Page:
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David Epstein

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What do you get when you mix an anthropologist, a population scientist, and a management professor, all in Salt Lake City? If you answered, “a half-court intramural basketball team at the University of Utah,” you may be right. But that’s not what I was looking for. The preferred answer is: Some rather unusual research on patterns of violence that doesn’t reflect well on men (does research ever?), but in a counterintuitive way. Your Five W’s:


For this new paper in the journal Human Nature, the three Utah researchers analyzed Census Bureau data alongside crime stats. When they examined data on violent crimes (murders and assaults) as well as sex-based crimes (rape and sexual assault, but also prostitution), they found that — even accounting for effects of poverty — a rising proportion of men in a given county correlated with a decline in all of the above criminal offenses. Huh?


To restate, the relatively more women in a given county, the more of the types of crimes in which men are both innovators and world leaders.

Why is that?

Good question, and this is where the research could be controversial, because it requires the authors of the new paper to speculate on how their finding fits with other relevant scientific findings. When that happens in a new paper about a fungus, no biggie; when it’s about sex and crime, sometimes biggie. In any case, the researchers suggest that their findings might be explained by “mating-market theory.” That is, if we put our pre-Kahneman/Tversky economist hats on and think of humans like pixels that behave according to rational rules, then we might expect men to “behave more promiscuously” amid a surfeit of women, as the researchers put it in the paper. And that in turn leads the men into more violent conflicts with other men, and makes them more likely to commit sex crimes. Conversely, the authors write: “when women are in short supply, men’s mating orientation will turn to behavior necessary to secure long-term relationship commitment from a relatively rare partner.” i.e. Less aggression, often a check in the “pro” column for long-term bonding.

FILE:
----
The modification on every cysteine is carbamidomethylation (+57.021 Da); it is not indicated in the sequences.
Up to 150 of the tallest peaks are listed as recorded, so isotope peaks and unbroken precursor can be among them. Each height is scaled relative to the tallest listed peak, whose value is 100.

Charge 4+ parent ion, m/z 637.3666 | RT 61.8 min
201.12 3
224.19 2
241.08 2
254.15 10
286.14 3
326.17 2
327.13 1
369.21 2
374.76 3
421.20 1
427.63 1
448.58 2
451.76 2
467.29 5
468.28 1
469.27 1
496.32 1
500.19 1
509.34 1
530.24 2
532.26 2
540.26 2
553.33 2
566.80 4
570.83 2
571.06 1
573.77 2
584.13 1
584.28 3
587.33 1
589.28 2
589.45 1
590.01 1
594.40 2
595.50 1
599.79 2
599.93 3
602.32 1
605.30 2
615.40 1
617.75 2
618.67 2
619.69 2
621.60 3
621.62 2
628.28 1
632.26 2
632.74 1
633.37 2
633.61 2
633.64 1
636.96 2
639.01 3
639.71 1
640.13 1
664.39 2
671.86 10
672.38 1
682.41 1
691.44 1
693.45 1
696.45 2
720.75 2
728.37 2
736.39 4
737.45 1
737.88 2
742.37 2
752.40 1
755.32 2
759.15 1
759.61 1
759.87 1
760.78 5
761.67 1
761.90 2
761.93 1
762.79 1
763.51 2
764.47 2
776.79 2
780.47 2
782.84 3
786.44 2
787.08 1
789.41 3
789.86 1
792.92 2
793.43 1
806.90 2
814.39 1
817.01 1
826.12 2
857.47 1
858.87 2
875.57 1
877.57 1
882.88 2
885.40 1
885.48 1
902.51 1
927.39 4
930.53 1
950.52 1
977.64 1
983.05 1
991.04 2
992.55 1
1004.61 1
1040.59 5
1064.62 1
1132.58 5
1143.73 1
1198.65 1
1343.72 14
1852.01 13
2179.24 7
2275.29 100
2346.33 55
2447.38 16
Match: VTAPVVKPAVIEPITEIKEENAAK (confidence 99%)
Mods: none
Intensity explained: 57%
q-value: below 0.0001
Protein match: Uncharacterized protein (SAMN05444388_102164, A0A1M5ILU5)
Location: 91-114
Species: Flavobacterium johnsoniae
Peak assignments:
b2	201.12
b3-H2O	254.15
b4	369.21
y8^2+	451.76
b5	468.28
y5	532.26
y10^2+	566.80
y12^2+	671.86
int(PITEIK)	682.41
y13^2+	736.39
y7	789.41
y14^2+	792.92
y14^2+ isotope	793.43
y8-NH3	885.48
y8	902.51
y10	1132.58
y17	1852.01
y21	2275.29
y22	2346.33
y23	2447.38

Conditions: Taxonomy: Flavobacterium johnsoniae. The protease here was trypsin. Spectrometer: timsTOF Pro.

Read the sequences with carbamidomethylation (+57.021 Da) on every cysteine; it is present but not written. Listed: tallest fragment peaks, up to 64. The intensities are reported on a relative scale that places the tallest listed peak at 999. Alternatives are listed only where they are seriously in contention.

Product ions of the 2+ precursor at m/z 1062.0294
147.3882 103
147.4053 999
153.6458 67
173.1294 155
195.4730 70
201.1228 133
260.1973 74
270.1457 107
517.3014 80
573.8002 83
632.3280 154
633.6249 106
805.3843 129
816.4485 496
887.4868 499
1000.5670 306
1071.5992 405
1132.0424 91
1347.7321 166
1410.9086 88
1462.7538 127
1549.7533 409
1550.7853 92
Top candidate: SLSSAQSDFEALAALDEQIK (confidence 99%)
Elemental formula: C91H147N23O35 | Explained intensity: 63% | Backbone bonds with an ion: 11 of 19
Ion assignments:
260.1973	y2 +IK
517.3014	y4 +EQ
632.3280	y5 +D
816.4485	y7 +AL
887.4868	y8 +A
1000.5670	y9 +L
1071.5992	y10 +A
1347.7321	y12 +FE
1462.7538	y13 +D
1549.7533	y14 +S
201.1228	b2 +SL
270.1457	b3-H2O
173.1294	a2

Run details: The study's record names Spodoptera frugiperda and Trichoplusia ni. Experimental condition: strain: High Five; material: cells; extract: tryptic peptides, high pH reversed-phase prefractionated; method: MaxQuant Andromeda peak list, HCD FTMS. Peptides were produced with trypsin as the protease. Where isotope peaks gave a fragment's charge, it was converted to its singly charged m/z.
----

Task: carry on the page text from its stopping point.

What should we make of this?

I don’t know, but Ryan Schact — the anthropologist in the research group — noted to New Scientist that “work in animals also shows quite similar findings to ours, that when females are abundant and males rare, males are more violently competitive, more promiscuous and less likely to invest in offspring.” Additionally, University of Texas psychologist David Buss told New Scientist that his previous work has found that, when women outnumber men, short-term relationships and divorce are more common. … We must always be cautious of “just so” stories that impose an evolutionary veneer on current findings, but it’s also worth considering that dudes are always screwing stuff up, so — whatever the cause — the findings maybe aren’t that hard to believe.

Why should I care?

So, that’s the important question, right? And the authors have an interesting answer. They note that “tough on crime” policies often result in an increased ratio of women to men in an affected area, as more men spend protracted stretches in jail. Thus, the researchers suggest, some anti-crime policies may “only exacerbate the very types of criminal and violent behavior they are attempting to alleviate.”

SRSLY Shortstack

If you’ve been checking out election forecast pages, you may have noticed that the USC/LATimes poll is frequently an orbit apart from all the other polls. For example, the poll has at times had Trump winning when other national polls have Clinton up by double digits. Thanks to the USC/LAT poll being transparent and sharing data, though, the New York Times’ Upshot got to the bottom of the bizarre results. It turns out, because of the way the poll is weighted — and its use of the same respondents over time — one 19-year-old African-American male in Illinois has been exerting undue influence. Now watch this guy not even vote.

Tweet of the Week

Smoking kills.

Additional research by Kate Brown.

Tips are appreciated. The paper kind, or the green paper kind.

ProPublica does not vouch for the accuracy of stories appearing on SRSLY. We select, review and summarize key points from accountability stories that may not have gotten wide exposure. But we are not able to independently vet or vouch for the accuracy of stories produced by others. We will inform readers if we learn that stories have been challenged publicly or corrected.